Referring to FIG. 1, according to one preferred process of the present invention, a zinc-coated copper (or other metal) foil, optionally carried on a cellophane sheet (not shown), is coated with a polyester and epoxy resin mixture containing catalyst. A coating of polyester and epoxy resin and catalyst is uniformly applied to the sheet of zinc-coated metal foil using a doctor blade set to form a puddle. A mat of glass fibers or chopped strands of fiber glass rope is then uniformly distributed across the polyester and epoxy resin layer carried on the zinc-coated metal foil. The polyester and epoxy resin coated metal foil then enters a Laminating Table, where a uniform temperature is maintained, which may be adjusted from about 50° F. (10° C.) to about 200° F. (93° C.). The temperature in the Laminating Table is preferably maintained between about 100° F. (38° C.) to about 200° F. (93° C.). The heat in the Laminating Table initiates gelation. In the process of the present invention, the polyester and epoxy resin coated metal foil preferably moves through the Laminating Table at a speed from about 10 to about 65 feet/min. (about 3 to about 20 meters/min.) and preferably at a speed between about 20 to about 35 feet/min. (about 6 to about 11 meters/min.).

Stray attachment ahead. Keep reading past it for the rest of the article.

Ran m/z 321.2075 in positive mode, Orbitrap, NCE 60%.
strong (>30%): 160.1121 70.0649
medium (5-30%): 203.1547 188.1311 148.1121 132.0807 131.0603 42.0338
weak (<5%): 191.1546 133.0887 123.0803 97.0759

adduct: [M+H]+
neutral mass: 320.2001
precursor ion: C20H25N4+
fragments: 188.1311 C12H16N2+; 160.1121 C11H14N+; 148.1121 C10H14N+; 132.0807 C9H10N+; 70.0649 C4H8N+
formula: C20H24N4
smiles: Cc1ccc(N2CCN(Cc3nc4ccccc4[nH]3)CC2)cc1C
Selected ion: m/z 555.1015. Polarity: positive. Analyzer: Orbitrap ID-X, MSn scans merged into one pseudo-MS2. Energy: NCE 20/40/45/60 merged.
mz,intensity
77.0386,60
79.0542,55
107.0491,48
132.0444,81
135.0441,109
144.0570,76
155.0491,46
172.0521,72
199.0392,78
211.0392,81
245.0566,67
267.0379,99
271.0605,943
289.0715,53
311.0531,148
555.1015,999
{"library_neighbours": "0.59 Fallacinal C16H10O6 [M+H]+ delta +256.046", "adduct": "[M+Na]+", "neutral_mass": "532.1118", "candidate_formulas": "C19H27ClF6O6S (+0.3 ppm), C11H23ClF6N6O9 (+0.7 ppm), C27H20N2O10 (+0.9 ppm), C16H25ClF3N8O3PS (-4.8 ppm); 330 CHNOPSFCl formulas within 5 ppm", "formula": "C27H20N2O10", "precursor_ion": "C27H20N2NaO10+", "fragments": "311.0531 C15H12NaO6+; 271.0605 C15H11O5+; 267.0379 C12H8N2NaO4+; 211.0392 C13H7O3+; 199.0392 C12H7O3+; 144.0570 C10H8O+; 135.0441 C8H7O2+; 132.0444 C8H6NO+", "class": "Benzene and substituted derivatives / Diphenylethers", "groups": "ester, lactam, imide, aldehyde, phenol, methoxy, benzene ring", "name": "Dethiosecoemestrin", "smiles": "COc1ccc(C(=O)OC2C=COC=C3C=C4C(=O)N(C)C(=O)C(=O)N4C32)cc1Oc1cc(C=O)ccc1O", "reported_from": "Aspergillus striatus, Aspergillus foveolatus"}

Again referring to FIG. 1, a second zinc-coated metal foil may be applied to the partially gelled polyester and epoxy resin coated metal foil, leaving the Laminating Table and entering the Squeeze Rolls. As can be seen in FIG. 1, a zinc-coated metal foil sheet, such as a zinc-coated copper foil sheet, passes through a heater, where it is optionally heated to promote adhesion, as discussed above. Again, the zinc-coated metal foil may be supported by a cellophane carrier sheet, if desired. An important feature of the process of the present invention are the Squeeze Rolls shown at the point where the second metal foil meets the partially gelled polyester and epoxy resin. The squeeze rolls are to be adjusted for the final thickness of the laminate product, and may be adjusted to insure that a puddle of polyester and epoxy resin forms at this point on the line. That is, the amount of polyester and epoxy resin permitted through the doctor blade at the beginning of the line is greater than the amount of polyester and epoxy resin which is permitted to pass between the squeeze rolls when a second zinc-coated metal foil is used. The puddle of polyester and epoxy resin which forms at this point is important, because it coats the second zinc-coated metal foil sheet before the second sheet touches the partially gelled polyester and epoxy resin coating on the first metal foil. Coating the second zinc-coated metal sheet with polyester and epoxy resin before it contacts the polyester and epoxy resin coating on the first zinc-coated metal foil heats the second zinc-coated metal sheet to the temperature of the polyester and epoxy resin coating on the first sheet. Thus, this aspect of the process of the present invention both eliminates air bubbles and other imperfections which would interfere with the formation of a strong bond between the second metal foil and the partially gelled polyester and epoxy resin coating. Of course, it will be understood that if a single-sided product, containing a metal foil on one side of the polyester and epoxy material only, is desired, the second metal foil can be omitted from the process of the present invention. The squeeze rolls apply pressure to the laminate to promote bonding both in the case of a single-sided product, and in the case of a double-sided product. In the process of the present invention, the squeeze rolls are generally set between about 0.010 to about 0.125 inch (about 0.025 to 0.318 cm). In the case of a double-sided product, the squeeze rolls are generally set between about 0.060 to about 0.125 inch (about 0.152 to 0.318 cm).